I faced Bill Hardwick. Our last meeting was at the Summer Jamboree, where I managed to win. This time however, Bill got his revenge! He opted for a Reti opening, with an early fianchetto of the queen bishop. I couldn’t recall the last time that I had faced this line, and had no idea what the current theory was. I tried to steer the game down a Kings Indian Defence line. Having both castled short, I tried a well known attacking variation, involving locking the center, and playing for a king side pawn storm, supported by queen, both knights and bishops. Bill played another standard idea by attacking on the queen side. He forced open the c-file, and pushed his a and b pawns. I decided to ignore what he was doing, and went for a counter pawn storm on the king side. However, I badly misjudged the position that resulted in his advanced b-pawn on b6, which gave him an outpost for his rook on c7, allowing him to penetrate my position with an attack on my queen. The a2-g8 diagonal was also open. Then, I regained an early pawn loss with a capture with my knight. This left the knight on an undefended square. I realised that at the time, and fully intended to either re position it, or defend it later. You can probably quess what happened!! I forgot all about it and blundered it away on move 30, in my usual, suicidal, way!! The pressure eventually became too much and, rather than prolong the agony, I resigned on move 32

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Monarchs v HB

Posted by dwhump3yahoocouk on March 27, 2018

Played on Thursday 22 Mar-18, we saw the Monarchs taking on the league leaders Haydon Bridge at home. Due to lack of players in the Tynedale club, we had to recruit some outside help. Ian Mackay, captain of the Haydon Bridge club, was kind enough to loan us Damian Rudge. As things turned out, possibly not one of his better decisions!

Having lost to the Austins on the 20th Mar , the Monarchs were thirsting for blood ( AB negative goes down particularly well…..with a nice bottle of chianti!!)

The line-up for the monarchs was as follows:-

Board 1- Pete Chrichton (h/c 3)

Board 2- Derek Blair (h/c 5)

Board 2- Dave Humphreys (h/c 7)

Board 4- Damian Rudge (h/c 9)

Club and team stalwart Pete, with black,  faced off against long term sparring partner, Ian Mackay. These two are very evenly matched, and have done battle many times before. Ian opened with a classic left hook, 1.c4, the English Opening. A flank opening, it it the fourth most popular opening in modern master play. White stakes his claim to the center by grabbing control of the d5 square from the wing [ almost like a Sicilian with colours reversed]. Although the opening can go off into strictly English byways, it is most often used as a trans-positional device that can lead to the Queens Gambit, Nimzo-Indian or Grunfeld, giving the opening a high degree of flexibility.(Ref:-Wikipedia)

Keeping his cards very close to his chest, Pete’s report of the game was  brief and to the point. He sacked a pawn early on, getting some good compensation. Improving his position, he was able to regain the pawn,and, through a clever tactical manoeuvre, won a further pawn. At this stage, there was much reduced material, and, due to some stubborn defense from Ian, Pete was unable to convert his material plus to a win. A draw was therefore agreed.

Derek, with white, banged heads with Phil Walters. Play opened 1.d4 d5 2.Nf3 Nc6, this looked like a Chigorin variation without the 3.c4 thrust. Both sides developed their queen bishops to active squares; Derek to f4 and Phil to g4. Derek played actively in the center, while Phil grabbed the b2 pawn with his queen on move 12. All this resulted in Derek’s pawn structure being severely compromised, with doubled e-pawns and isolated pawns on a2 and c3. Derek, in his usual aggressive style, decided to sack a knight for two pawns, in order to get control of the, now, fully open b-file. By move 28, after an attempted king-side pawn storm by Derek, the pawn structure had changed dramatically. The pawn count at this point was 4-6 in black’s favour, but, black’s extra pawns were now doubled, and isolated on c4 and c5. In addition, black had doubled f-pawns on f5 and f7 which were on the half-open f-file. A queen/knight combination can be deadly. Black started to manoeuvre his queen and knight to more active squares, and by move 34, had succeeded in netting white’s e5-pawn. The queens came off by move 40, leaving Phil with a very active knight on c3, and rook on f8, versus Derek’s bad bishop on f2, hemmed in by pawns on g3 and f3, neither of which could advance due to Phil’s pawn on f5, and inactive rook. At move 42, Derek tried a desperate sack of his rook for one of Phil’s c-pawns, which had started to inch their way ominously down the board. Alas, it was to no avail. Phil advanced his leading c-pawn to the 2nd rank and managed to pull off a knight fork of Derek’s king and bishop. Moving the king to cover the bishop would have allowed the c-pawn to queen, so Derek was forced to resign at move 42.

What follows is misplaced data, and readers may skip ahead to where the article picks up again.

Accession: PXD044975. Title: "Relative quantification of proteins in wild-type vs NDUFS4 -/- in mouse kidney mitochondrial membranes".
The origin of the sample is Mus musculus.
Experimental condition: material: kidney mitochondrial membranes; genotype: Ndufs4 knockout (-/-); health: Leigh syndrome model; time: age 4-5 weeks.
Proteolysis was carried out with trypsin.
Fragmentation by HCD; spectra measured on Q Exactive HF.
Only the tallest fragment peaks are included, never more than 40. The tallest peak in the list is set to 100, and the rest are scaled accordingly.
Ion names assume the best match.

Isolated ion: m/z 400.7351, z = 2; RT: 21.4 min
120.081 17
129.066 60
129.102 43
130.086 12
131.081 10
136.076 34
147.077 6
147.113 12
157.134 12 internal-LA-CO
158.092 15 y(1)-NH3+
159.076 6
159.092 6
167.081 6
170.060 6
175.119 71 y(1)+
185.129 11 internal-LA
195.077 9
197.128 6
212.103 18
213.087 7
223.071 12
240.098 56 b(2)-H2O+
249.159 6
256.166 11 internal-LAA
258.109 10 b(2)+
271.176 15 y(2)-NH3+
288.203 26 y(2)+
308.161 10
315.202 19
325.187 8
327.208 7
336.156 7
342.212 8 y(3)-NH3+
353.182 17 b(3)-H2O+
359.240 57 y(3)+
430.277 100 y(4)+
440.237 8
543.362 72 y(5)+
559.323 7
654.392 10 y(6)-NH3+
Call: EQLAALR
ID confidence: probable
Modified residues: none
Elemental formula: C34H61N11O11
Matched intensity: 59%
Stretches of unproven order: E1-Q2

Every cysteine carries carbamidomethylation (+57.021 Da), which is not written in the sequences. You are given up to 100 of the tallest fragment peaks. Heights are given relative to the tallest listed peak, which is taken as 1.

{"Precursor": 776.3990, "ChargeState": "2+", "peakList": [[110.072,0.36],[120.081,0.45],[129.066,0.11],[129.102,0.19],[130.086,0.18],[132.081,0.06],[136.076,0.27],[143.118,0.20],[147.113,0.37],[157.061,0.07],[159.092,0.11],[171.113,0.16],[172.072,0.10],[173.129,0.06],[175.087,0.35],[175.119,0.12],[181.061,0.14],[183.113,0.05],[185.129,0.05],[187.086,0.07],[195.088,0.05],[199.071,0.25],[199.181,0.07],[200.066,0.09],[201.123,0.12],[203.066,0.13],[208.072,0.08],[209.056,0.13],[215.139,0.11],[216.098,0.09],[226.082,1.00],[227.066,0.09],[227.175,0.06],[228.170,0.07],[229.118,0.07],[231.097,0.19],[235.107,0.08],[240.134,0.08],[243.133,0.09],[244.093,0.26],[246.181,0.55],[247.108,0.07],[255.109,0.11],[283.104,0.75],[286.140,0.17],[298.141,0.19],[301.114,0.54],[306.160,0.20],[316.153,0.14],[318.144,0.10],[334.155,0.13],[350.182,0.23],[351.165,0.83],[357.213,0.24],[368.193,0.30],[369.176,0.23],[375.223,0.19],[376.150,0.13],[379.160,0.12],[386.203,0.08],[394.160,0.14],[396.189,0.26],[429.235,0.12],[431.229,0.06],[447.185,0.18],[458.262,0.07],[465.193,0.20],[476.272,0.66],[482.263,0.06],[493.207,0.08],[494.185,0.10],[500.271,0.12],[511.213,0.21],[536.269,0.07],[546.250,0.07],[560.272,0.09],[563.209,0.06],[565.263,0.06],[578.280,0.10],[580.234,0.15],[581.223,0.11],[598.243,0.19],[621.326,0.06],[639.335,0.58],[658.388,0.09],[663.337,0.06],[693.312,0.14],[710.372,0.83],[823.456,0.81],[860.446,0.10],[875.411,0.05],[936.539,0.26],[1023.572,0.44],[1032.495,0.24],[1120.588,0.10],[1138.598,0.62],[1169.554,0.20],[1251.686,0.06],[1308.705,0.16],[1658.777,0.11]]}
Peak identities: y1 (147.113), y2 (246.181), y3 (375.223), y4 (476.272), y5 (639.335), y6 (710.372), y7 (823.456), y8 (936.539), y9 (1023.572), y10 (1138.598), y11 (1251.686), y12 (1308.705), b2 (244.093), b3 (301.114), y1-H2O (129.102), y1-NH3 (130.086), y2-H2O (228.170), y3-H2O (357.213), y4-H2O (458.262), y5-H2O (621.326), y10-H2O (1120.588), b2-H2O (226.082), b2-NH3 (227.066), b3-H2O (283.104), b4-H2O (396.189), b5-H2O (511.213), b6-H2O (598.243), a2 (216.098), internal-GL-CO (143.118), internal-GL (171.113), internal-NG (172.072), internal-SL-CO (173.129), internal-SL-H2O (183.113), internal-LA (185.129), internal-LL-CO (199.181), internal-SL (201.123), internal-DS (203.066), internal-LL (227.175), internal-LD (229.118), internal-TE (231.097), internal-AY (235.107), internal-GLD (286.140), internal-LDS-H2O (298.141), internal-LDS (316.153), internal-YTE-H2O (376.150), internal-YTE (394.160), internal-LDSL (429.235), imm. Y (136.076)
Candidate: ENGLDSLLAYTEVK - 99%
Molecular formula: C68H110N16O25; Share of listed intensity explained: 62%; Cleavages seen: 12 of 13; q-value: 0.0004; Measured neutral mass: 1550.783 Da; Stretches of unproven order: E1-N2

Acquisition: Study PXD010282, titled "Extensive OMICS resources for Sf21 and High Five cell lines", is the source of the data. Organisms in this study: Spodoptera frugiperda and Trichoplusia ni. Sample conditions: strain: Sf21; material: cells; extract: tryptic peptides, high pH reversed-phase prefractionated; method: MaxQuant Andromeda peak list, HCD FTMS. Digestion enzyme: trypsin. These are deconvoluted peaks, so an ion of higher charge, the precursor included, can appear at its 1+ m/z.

Playing on board 3, I crossed swords with Tom Bradford for the second time this season. Having lost my away game to him last December, with the white pieces, I was determined to do better with the black. Tom also went for the English opening. I assayed the Kings Indian Defence set-up. White transposed into the classical KID arrangement with his knight on f3 and pawns on e4, d4, and c4, and his king bishop on e2. White will try to gain space in the center and black tries to hit back with either the …e5 or …c5 counter strike. After exchanges on d5, I established a pawn on e5. This shortened the range of my fianchettoed bishop on g7 but gave me the excellent d6 square for my knight, which was free of any pawn attack. Tom forced open the f-file and gained control of it with his rook. However, I had control of all possible access squares making it impossible for him to invade my position. Meanwhile, play shifted to the queenside where I had established a 3-2 pawn majority. Move 23 saw Tom invade on my weak a7 square with his queen, forking my rook, on b8, and my a6-pawn, but she was a lone raider without support. I defended my rook, he took the pawn, but this allowed me to force the exchange of queens. My feeling was that, if I could drive away his c3 knight, I could get back the pawn by attacking his a and b pawns down the now, half open a-file. Sadly for Tom, when I attacked his knight, he played it to the undefended a4-square, right in the firing line of my queen bishop. Having been in this situation before, when a stronger player leaves a piece en-prise, you have to ask is it a brilliant sacrifice or blunder? On this occasion……………..it was a blunder!! My game plan from then on was simple; exchange down to a winning endgame. This I was able to do, and, when I got my passed e-pawn to the 3rd rank to support both my bishop and rook, and Tom’s king was trapped on the first rank, he was unable to avert the further loss of material, and sportingly conceded the game on move 40.